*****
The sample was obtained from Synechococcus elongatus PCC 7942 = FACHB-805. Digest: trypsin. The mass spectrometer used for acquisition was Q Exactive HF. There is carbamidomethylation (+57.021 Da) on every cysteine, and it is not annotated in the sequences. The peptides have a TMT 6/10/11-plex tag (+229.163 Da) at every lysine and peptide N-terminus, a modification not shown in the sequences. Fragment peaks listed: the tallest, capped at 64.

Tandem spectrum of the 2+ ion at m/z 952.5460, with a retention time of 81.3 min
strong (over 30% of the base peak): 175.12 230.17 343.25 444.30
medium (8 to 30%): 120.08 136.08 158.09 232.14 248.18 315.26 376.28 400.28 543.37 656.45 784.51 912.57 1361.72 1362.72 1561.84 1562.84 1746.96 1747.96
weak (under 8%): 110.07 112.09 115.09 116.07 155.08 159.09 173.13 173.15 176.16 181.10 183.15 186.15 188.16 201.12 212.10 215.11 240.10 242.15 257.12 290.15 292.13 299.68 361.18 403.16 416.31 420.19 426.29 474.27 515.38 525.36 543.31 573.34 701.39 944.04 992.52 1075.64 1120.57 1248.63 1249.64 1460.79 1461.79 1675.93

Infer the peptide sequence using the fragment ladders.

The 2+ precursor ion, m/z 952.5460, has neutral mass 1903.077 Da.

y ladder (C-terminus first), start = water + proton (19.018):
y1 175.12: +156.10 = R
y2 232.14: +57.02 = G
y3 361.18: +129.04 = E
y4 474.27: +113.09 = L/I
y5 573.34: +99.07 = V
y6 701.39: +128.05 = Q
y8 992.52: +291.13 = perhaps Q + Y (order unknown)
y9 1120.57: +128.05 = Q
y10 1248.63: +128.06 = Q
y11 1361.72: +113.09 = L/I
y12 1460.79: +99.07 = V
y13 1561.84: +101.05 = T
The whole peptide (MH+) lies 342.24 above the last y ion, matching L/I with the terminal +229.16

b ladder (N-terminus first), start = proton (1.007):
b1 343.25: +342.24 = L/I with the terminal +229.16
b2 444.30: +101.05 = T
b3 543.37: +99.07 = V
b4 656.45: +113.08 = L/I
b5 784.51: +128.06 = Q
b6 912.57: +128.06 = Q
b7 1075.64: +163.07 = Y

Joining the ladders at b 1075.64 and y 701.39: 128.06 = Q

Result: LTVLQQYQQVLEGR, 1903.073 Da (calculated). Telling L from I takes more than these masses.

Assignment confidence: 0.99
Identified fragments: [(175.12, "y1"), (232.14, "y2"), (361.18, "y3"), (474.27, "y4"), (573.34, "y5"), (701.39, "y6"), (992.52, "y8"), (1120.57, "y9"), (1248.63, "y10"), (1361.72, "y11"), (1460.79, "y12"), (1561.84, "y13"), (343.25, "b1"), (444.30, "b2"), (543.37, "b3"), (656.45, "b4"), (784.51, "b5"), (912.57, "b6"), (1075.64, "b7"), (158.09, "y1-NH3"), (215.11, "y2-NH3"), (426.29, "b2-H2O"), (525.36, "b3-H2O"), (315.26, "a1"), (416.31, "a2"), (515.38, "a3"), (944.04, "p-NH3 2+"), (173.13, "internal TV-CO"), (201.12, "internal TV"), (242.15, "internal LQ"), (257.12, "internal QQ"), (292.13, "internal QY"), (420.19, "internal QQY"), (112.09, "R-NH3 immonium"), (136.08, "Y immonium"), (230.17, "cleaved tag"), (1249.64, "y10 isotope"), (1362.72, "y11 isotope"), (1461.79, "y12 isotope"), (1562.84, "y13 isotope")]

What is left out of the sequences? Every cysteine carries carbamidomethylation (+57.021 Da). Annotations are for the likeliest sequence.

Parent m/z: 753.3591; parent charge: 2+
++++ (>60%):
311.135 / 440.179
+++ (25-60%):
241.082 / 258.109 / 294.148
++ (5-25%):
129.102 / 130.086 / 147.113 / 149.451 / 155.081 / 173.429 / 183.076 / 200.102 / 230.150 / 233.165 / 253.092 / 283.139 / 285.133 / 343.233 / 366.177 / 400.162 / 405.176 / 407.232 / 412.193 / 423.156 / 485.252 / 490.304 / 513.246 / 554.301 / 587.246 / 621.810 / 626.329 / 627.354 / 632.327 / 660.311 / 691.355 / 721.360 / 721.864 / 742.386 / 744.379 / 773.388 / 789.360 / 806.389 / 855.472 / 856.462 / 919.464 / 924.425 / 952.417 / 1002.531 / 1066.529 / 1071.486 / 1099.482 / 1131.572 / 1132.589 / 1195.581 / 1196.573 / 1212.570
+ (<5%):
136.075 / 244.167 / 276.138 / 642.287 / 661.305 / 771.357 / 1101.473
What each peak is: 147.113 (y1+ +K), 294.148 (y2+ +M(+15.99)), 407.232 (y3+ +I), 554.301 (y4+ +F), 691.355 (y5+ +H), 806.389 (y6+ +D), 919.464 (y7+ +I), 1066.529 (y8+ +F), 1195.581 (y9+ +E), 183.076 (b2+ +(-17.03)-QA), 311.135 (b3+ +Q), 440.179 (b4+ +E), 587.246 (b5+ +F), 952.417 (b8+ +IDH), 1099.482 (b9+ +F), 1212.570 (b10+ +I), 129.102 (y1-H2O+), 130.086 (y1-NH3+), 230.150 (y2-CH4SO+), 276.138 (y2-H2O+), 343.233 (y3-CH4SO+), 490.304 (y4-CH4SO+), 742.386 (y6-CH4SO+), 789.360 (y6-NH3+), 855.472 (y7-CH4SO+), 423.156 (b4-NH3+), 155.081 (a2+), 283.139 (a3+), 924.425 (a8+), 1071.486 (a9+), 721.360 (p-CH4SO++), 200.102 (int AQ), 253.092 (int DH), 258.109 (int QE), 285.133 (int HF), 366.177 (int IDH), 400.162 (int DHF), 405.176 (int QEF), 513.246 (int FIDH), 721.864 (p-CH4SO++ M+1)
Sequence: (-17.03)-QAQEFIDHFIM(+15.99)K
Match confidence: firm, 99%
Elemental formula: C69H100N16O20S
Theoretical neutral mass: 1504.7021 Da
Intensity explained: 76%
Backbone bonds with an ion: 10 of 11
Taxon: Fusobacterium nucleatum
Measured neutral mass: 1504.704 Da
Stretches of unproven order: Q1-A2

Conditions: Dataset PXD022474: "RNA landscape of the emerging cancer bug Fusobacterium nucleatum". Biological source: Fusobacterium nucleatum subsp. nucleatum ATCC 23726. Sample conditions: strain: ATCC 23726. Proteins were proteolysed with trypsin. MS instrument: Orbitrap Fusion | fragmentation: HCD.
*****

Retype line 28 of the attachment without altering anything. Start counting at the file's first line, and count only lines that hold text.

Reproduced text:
b6 912.57: +128.06 = Q